Previously, we conducted systematic profiling expression of apoptosis pathway proteins with respect to histological sub-types of non-small cell lung cancer in human lung cancer cell lines and identified specific patterns of defects in the expression and regulation of apoptosis pathways in lung cancer cells. Also, these apoptosis pathway differences between lung cancer cell types may correlate with specific intra-cellular road-blocks that are critical to overcome in order to cause cell death in the lung cancer cell. In past studies we observed that attenuated expression of specific anti-apoptosis molecules can successfully render an apoptosis-resistant lung cancer cell more susceptible to apoptosis induction, resulting in re-activated cancer cell death. Our goal to elucidate the mechanisms responsible for the differences in apoptosis expression in lung cancer sub-types has led us to identify specific microRNAs which are involved in the regulation of the translational expression of key apoptosis members. This work has led to our laboratory's novel discovery that human microRNA-24 directly regulates the expression of XIAP (the most potent member of the human inhibitors of apoptosis proteins) in cancer and normal cells. In the publication describing this work (Xie et al. Oncogene 2012), we characterized the binding site on the messenger RNA critical for the microRNA-messenger RNA interaction. The actions of microRNA-24 can down-regulate the expression of XIAP, therefore rendering the cancer cell more susceptible to cell-death induction by other pro-apoptosis agents. In pursuing this work, we identified a cytogenetic abnormality, corresponding to the loss of the miR-24 locus on human chromosome 19, which is responsible for the decreased expression of the microRNA in the affected cancer cells. Furthermore, we found that miR-24 overexpression in cancer cells of multiple types lead to restored sensitivity to apoptosis induction and consequent reactivated apoptotic cell death. From this related work, we have identified another microRNA which significantly inhibits cancer cell proliferation. How this specific microRNA exerts its effects against the cancer cell is the focus of continuing work in the lab. Along with this work, we are actively working to identify other microRNA regulators of the apoptosis pathway in order to understand the detailed and global roles that microRNAs participate in the normal and aberrant functioning of cell death pathways. The knowledge gained from this project is directly integrated into the novel therapeutics project in the laboratory.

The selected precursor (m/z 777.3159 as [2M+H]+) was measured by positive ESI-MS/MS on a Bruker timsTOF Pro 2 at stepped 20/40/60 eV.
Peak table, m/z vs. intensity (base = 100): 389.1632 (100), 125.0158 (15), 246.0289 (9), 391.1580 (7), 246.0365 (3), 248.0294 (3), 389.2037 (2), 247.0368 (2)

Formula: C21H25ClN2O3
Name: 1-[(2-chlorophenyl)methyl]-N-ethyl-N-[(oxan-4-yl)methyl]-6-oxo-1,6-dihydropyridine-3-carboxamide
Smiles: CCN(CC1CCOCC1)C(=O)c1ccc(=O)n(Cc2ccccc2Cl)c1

National Institute of Health (NIH)
National Cancer Institute (NCI)
Investigator-Initiated Intramural Research Projects (ZIA)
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National Cancer Institute Division of Basic Sciences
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Xie, Y; Tobin, L A; Camps, J et al. (2013) MicroRNA-24 regulates XIAP to reduce the apoptosis threshold in cancer cells. Oncogene 32:2442-51